Cablevision funds $70 mil overhaul of hall
NEW YORK – Radio City Music Hall went ahead and beat everyone to the millenium.
It took seven months and $70 million, but on Oct. 4, New York’s 67-year-old landmark palace of entertainment showed its refurbished face to the nation with the flourish of a grande dame who knows she’s got what it takes to make it through another century.
The massive reclamation project, funded by parent company Cablevision, was an inside-and-outside job that covered every detail from the sconces in the ladies’ room to the six miles of red-and-blue neon piping lighting up the marquee.
The refurbishments most likely to catch the public eye are the big ones: the restoration of the 3-story Ezra Winter “Fountain of Youth” mural in the Grand Foyer; the recreation of the 3,000-pound gold stage curtain; the refitting of the 4,178 gleaming pipes of the mighty Wurlitzer organ; the restoration of the majestic gold-leafed ceiling of the auditorium; and the re-upholstering of all 5,901 seats in the vast hall.
“John D. Rockefeller was building a monument to the myth of the American capitalistic system in its most trying time, the Great Depression,” says Hugh Hardy, the architect who oversaw the restoration for Hardy Holzman Pfeiffer Associates. So, it seemed only fitting to go for broke on this renewal of “the Showplace of the Nation,” which stunned the economically strapped patrons of the era with the luxury of its Art Deco splendors when it opened on Dec. 27, 1932.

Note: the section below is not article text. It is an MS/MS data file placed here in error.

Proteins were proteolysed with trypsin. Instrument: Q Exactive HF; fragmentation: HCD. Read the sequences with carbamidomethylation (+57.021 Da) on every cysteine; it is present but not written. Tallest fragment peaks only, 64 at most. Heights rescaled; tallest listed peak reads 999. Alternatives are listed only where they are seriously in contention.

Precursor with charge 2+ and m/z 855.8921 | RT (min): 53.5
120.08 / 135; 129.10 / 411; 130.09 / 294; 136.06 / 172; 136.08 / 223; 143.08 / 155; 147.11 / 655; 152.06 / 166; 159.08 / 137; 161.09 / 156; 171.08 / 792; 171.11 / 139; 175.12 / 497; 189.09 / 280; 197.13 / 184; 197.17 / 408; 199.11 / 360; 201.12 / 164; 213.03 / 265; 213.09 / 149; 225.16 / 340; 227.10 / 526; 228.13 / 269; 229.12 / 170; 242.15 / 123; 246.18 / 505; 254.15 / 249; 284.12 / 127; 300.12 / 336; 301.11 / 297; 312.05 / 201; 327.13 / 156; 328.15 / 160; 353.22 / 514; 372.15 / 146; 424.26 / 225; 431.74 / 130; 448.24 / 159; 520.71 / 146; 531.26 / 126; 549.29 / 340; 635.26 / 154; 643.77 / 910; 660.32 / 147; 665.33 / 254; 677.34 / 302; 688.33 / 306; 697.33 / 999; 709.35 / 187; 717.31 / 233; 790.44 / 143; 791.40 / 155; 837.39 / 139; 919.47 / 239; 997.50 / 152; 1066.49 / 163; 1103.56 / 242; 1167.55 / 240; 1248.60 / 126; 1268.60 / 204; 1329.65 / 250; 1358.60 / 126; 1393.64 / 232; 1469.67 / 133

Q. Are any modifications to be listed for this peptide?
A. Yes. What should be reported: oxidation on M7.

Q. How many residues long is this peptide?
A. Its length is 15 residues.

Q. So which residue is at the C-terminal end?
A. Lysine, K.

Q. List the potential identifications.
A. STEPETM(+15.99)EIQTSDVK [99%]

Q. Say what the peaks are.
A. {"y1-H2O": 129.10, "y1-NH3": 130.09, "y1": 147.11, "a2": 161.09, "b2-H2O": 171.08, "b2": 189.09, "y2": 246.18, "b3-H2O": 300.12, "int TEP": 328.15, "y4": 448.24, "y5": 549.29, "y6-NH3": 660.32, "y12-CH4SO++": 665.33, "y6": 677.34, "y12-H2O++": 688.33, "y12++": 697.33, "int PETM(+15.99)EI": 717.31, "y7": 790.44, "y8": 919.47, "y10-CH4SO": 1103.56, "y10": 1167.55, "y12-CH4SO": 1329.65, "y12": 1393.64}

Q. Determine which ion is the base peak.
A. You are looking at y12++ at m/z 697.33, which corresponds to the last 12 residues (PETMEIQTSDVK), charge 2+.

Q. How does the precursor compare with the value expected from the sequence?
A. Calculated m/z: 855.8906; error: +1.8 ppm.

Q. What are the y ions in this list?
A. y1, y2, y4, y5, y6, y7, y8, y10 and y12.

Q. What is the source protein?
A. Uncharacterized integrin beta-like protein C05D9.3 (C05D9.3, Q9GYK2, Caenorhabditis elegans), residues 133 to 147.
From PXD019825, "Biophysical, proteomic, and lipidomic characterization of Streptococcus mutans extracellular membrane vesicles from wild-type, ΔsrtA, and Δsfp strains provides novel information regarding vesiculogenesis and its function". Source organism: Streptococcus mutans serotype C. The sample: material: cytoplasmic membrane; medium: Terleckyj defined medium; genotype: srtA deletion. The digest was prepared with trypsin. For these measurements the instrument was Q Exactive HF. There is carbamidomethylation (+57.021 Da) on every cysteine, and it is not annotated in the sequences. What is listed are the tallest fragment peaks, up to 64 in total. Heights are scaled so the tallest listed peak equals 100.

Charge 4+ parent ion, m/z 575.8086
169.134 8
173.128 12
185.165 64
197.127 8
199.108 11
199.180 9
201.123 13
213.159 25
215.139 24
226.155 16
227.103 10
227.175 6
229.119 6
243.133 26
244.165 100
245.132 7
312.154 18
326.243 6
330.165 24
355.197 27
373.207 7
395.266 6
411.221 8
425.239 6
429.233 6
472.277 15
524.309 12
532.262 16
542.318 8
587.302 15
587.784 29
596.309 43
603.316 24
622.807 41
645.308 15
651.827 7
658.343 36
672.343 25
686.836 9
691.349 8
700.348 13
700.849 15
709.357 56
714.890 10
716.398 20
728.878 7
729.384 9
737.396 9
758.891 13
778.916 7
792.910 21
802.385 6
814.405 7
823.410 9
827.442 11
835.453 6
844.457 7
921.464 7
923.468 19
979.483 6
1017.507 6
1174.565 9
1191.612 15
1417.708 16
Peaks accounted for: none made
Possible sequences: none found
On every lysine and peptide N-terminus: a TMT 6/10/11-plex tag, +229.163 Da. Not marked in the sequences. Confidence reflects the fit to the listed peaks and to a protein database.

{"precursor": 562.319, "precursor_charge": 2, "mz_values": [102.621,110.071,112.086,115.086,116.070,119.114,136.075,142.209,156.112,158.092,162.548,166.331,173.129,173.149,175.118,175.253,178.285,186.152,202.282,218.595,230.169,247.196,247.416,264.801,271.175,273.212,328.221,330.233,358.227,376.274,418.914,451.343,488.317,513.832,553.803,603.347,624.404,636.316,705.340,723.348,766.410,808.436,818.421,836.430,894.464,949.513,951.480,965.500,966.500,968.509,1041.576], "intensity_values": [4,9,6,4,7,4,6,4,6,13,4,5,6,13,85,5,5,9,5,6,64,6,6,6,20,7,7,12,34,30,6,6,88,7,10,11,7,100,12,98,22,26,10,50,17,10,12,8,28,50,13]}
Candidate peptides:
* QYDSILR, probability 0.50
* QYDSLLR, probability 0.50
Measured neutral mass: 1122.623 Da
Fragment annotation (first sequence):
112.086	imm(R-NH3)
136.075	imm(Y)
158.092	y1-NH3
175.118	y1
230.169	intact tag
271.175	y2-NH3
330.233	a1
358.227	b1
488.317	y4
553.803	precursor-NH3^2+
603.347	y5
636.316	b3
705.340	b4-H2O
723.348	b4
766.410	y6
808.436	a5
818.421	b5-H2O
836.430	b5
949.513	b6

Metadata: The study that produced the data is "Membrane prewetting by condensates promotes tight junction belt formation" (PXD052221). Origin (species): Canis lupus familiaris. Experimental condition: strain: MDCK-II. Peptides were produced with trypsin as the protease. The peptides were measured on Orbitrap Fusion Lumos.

Carpeting, wall coverings, light fixtures, furnishings, decorative details — all has been faithfully refabricated, not merely to restore the original patterns and design, but to recapture the feeling of into-the-future modernism the palatial hall symbolized. In some instances, muses Hardy, “lighting and color intensities must be enhanced to create the excitement once inspired by this majestic place.”
Just the same, anyone toying with the idea of booking the hall might be more interested in the less showy, back-of-the-house renovations that were included in the $70 million overhaul. Although some original stage machinery and technical systems will remain in use, they have been supplemented by new production lighting, sound systems and rigging. This upgrading of the hall’s mechanical infrastructure extends, for example, to a new power room that allows for a cable wiring system and sound-control equipment for TV broadcasts. The elaborate, 3-elevator hydraulic stage system (built to designs used by U.S. Navy aircraft-carrier designers during World War II) has been upgraded. The vacuum-tube dimming system, in use for the past 67 years, has been bumped up to a computer-controlled process, and a new computerized sound console and advanced under-balcony speakers have replaced the old systems.
As for live camera feeds, the hall is now capable (via the Cablevision ION ring) of video broadcasting using higher speed broadband connectivity. Plumbing, cooling, electrical, ventilation, and fire protection systems have also undergone an overhaul — so the only thing left to do for this party is to book the band.